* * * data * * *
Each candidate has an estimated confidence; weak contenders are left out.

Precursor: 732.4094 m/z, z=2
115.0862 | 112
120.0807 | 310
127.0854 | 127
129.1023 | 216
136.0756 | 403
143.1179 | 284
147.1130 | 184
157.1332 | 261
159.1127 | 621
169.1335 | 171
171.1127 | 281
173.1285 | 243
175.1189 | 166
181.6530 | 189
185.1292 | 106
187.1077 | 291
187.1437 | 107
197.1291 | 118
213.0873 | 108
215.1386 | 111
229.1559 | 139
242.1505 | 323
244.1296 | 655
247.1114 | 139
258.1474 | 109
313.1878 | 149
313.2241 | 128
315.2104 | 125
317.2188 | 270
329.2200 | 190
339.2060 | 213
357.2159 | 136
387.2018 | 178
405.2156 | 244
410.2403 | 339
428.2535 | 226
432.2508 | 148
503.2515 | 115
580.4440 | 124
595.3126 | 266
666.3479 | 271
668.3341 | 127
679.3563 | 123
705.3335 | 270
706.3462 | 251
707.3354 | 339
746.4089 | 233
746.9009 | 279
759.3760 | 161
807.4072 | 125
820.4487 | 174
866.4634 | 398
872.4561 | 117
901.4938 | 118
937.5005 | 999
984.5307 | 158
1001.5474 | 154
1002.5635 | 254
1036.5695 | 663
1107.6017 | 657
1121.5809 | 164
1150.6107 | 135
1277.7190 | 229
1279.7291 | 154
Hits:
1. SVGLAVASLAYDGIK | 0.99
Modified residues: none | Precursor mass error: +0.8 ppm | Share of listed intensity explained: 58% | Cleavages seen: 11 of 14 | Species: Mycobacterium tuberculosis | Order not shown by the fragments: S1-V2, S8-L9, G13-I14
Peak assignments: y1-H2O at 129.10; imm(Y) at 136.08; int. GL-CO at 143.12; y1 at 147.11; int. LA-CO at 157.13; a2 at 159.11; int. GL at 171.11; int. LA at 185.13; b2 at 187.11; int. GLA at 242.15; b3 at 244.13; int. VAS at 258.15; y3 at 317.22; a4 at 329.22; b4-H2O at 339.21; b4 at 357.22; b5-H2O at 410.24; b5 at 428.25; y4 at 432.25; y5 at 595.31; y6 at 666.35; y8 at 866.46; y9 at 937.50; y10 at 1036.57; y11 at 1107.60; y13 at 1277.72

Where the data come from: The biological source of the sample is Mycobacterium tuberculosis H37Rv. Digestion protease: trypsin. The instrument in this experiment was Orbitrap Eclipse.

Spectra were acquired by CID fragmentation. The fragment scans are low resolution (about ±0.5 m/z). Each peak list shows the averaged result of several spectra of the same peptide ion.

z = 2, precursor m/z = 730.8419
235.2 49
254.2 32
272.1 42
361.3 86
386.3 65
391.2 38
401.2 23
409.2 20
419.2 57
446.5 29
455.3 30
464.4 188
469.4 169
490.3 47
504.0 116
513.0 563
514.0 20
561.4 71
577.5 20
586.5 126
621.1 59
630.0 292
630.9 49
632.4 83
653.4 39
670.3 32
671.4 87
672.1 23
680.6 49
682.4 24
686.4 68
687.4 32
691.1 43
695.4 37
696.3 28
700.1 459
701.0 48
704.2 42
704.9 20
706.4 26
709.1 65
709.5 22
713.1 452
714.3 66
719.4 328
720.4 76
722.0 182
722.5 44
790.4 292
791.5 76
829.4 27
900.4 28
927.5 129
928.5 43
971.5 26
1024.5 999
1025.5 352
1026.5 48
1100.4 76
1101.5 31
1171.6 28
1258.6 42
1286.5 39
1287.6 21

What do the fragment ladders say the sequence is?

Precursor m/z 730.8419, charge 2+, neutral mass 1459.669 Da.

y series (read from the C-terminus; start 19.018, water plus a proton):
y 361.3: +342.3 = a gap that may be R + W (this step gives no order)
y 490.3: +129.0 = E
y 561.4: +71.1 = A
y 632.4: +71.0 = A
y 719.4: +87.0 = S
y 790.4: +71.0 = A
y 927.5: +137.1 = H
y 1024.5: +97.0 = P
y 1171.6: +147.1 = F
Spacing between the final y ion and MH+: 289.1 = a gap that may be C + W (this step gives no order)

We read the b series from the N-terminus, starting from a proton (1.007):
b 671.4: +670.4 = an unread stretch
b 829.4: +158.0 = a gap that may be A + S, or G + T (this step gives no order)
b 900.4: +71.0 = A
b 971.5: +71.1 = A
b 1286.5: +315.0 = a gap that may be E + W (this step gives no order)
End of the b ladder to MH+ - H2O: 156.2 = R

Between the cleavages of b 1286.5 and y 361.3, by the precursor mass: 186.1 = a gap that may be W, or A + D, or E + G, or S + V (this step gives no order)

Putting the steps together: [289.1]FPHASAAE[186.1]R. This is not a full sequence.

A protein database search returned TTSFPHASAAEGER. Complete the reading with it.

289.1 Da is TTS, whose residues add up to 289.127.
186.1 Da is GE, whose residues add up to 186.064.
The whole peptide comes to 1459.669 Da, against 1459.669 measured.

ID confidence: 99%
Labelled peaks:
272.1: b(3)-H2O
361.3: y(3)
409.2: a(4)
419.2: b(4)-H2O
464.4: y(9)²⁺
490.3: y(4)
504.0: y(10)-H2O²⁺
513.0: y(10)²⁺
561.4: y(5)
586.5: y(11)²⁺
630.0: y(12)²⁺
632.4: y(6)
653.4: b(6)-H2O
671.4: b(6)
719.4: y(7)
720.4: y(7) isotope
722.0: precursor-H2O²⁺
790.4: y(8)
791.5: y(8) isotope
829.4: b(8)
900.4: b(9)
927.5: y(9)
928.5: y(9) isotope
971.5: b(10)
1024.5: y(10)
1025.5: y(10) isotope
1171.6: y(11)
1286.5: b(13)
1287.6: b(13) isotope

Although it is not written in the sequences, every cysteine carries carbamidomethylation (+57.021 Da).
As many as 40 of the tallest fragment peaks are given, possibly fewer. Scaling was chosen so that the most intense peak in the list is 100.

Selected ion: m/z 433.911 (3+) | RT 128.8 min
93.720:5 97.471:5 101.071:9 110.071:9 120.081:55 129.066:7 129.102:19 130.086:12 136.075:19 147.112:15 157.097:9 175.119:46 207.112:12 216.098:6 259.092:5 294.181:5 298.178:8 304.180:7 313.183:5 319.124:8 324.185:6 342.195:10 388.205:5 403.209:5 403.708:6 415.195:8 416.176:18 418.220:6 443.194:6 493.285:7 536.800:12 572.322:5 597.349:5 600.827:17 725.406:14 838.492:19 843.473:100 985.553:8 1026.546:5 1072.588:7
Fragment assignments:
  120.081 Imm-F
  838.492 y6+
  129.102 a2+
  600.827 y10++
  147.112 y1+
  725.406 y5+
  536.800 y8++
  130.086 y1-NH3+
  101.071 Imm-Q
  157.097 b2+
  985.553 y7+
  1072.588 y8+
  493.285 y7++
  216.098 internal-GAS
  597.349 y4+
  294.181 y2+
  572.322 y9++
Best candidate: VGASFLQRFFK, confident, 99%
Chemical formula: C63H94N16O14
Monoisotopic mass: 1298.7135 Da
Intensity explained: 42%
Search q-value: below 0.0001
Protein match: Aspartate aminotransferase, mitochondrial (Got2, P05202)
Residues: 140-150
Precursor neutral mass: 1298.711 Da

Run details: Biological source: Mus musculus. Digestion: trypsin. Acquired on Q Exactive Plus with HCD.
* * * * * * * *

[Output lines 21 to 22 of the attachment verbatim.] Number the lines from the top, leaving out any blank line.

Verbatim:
213.0873 | 108
215.1386 | 111